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My Blind Friend On The Fifth Floor by …Jude Idada

My Blind Friend On The Fifth Floor by …Jude Idada

I once had a neighbour who was blind.

He was also epileptic.

And his seizures used to scare the bejesus out of me, yet I was strangely drawn to him in a way that is inexplicable.

He lived in Bar Beach Towers in Victoria Island with his relatives.

He was the one who taught me what it meant to truly see.

I was eight.

He must have been in his early thirties.

I was precocious.

He was preternatural.

He had told me that he lost his sight and developed epilepsy as a result of a motor accident he suffered on his way for his NYSC service in the North.

I would go up to the fifth floor of Block C where he lived and spend time with him.

It used to amaze me then, how he knew the colour of the clothes I wore without my telling him.

And how he was so accurate about my moods and even the acuity of my statements.

He would say…

“I see you like wearing red.”

Or.

“Why are you so sad?”

Or.

“Stop lying you know you are not looking at any horse in the compound.”

So one day I asked him how he could do it without seeing.

And he said…

“But I can see.”

And it made me even more confused.

He sensed my confusion and laughed loudly in his booming voice before he beckoned me to come sit by him.

Once I was seated, he began tapping his walking cane on the floor in a rhythmic pattern as he spoke.

“Your eyes are not the only things that see on your body. Your soul also sees in its own special way. It sees energy.”

“Energy?”

“Yes. Energy. Everything that exists has an energy field. It radiates out of it. And the eyes of the soul sees it by feeling it. Your red shirt has a different energy field from your blue shorts. When you enter the room, the energy field of the room changes in a different way from when my aunt enters the room because you both have different energy fields.”

“How does an energy field look like?”

“I can’t describe it in words. It is just a feeling. Like how you know the sun is shining through the window, even though your eyes are closed.”

I would roll his words through my young mind to make sense of it and he would continue.

“Even your moods and your intent, I see them like waves in the ocean. They roll out of you and wash over me.”

The more he spoke, the more he aroused my curiosity.

I laughed at him in my mind.

He said with a puzzled tinge in his voice.

“You are testing me.”

“How?”

“You are laughing at me to see if I would notice.”

I was balled over.

At the time, it felt like he was Superman.

“I want to be blind too.”

I said with the eagerness and excitement of a neophyte.

He went silent for a moment before he spoke with a voice that was barely above a whisper.

“But you are already blind, Jude.”

“No I am not.”

“You have eyes, but you see only what it sees. That is blindness.”

It stalled me in my tracks for a moment.

“How do I see what you see?”

“By learning to see through the eyes in your mind.”

“Eyes in my mind?”

“Yes, it is there. You have to trust it more and trust your eyes less and it will reveal itself.”

“How do I do that?”

“Close your eyes for an hour each day and go about doing what you normally do. Do not change anything. After a while, you will see even better than you see with your eyes open.”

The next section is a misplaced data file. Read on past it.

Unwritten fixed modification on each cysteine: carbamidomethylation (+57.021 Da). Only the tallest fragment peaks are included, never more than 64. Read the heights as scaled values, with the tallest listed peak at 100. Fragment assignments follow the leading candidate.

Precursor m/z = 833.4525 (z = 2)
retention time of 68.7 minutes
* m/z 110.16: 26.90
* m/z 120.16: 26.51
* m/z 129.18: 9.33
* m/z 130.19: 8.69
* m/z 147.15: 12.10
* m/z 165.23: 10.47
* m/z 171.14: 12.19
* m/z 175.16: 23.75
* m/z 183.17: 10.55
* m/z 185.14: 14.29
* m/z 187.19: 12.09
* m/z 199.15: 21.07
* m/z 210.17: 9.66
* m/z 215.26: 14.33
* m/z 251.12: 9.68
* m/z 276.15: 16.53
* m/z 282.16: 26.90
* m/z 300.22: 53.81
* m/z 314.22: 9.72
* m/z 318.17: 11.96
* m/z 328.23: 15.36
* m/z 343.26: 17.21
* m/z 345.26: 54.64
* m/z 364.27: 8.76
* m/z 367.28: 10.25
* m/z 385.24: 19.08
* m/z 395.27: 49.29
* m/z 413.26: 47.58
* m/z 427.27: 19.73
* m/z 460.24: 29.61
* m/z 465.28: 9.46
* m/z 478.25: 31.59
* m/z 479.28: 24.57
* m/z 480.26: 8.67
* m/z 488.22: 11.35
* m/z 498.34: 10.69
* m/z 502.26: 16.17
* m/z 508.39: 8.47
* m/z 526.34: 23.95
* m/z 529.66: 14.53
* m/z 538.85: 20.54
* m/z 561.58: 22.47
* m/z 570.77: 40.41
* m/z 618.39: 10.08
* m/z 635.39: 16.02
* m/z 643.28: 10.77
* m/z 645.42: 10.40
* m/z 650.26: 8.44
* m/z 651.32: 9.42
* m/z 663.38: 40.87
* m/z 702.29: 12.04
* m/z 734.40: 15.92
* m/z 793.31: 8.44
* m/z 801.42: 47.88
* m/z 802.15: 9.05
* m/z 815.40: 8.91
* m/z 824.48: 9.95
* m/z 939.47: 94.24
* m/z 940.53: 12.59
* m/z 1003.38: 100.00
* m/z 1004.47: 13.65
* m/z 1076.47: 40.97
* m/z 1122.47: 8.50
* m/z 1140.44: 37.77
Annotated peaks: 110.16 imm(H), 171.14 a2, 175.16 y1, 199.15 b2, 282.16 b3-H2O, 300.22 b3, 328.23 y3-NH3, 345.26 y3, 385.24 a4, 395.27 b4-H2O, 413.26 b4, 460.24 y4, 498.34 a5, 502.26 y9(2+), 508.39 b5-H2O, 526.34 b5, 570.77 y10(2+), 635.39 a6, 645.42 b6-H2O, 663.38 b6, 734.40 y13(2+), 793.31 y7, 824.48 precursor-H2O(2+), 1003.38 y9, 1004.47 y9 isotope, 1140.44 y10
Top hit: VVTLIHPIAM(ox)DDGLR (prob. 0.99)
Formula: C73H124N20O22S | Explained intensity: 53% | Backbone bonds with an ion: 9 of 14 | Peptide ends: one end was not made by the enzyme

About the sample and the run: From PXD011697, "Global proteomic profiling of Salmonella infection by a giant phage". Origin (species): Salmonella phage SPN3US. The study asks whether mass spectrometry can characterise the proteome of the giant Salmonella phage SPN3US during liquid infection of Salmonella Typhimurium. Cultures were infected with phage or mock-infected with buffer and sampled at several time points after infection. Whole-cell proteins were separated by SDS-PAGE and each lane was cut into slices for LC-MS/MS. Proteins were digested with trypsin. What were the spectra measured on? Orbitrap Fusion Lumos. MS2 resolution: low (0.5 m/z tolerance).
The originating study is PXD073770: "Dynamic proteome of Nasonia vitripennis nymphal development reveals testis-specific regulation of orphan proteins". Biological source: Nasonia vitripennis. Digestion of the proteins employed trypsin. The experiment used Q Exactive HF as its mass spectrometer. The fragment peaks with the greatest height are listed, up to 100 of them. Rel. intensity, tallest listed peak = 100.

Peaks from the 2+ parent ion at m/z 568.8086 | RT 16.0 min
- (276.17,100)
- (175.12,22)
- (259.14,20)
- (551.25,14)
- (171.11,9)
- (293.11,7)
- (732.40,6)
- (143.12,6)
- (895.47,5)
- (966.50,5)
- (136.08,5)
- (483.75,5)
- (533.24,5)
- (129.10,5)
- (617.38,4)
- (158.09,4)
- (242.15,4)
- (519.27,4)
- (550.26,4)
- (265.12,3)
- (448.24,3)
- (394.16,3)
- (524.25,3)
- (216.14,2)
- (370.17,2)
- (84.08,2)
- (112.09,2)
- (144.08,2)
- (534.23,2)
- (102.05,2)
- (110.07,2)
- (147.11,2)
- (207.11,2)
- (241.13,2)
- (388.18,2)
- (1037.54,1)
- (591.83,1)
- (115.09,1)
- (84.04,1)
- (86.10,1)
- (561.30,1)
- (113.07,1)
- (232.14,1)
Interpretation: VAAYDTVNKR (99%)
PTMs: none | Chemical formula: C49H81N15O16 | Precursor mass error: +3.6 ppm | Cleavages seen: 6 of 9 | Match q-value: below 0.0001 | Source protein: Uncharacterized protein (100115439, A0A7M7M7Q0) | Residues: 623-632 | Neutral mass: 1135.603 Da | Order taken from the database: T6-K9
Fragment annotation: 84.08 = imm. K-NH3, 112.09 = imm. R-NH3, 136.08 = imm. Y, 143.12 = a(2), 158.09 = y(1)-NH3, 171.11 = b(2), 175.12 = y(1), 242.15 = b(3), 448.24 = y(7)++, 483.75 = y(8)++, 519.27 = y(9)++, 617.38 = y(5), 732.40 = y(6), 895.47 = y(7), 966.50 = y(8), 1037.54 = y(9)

It was an exhilarating challenge.

I did it.

First at home.

Then at school.

Then during catechism classes.

And my friends called me a “Bambi Allah.”

Over time, I closed my eyes during my entire visits with him.

Time passed as it should.

One day the eyes in my mind opened.

It happened slowly.

I began to see.

The energy patterns.

Unique.

Individual.

So much so that even before my mother became mad at me, I could see her energy field change.

At school, I could see a lie.

At church, I could see the disinterest of the Priest in the mass.

I could even see unspoken words in the minds of people.

I was not scared.

But others were scared when I told them.

So I kept it a secret.

A secret I shared with my blind friend on the fifth floor.

He was my refuge.

The one place I came alive.

Then he began teaching me how to read braille.

And how to type it.

And I loved him fiercely.

But one day the end began.

When my father announced that he was going to retire from the government and we were to move to our own home in Ikeja.

We both mourned.

Even though I promised I would always come visit.

I was young and I couldn’t keep my promise.

Time took its toll.

I went to Kaduna to school.

Life was as life is.

And my blind friend faded away.

So also did the eye of my mind close.

A gift that shouldn’t have been lost.

It all became a far flung memory, as a curious young boy became a mundane young man.

These days those eyes startle me when they open and give me a glimpse of a world that should have been.

An ability I should have had.

I long for and treasure those moments.

And now I find myself practising an hour of blindness each day.

It is harder now since I am older and my mind is harder to clear and my spirit tougher to focus.

But still, I try.

Today I wonder what became of my blind friend.

So I am sending it out there to the universe.

Where are you, Uncle?

You who had a nephew my age called Dapo Falodun, whose parents you lived with on the fifth floor of Bar Beach Towers in Victoria Island.

That kid you taught how to see misses you and would love to spend “seeing” time with you like he did before.

I pray you still see me.

Even as I so clearly see you.

In my mind’s eye.

 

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Posted by:- on October 12, 2018.

Categories: Literature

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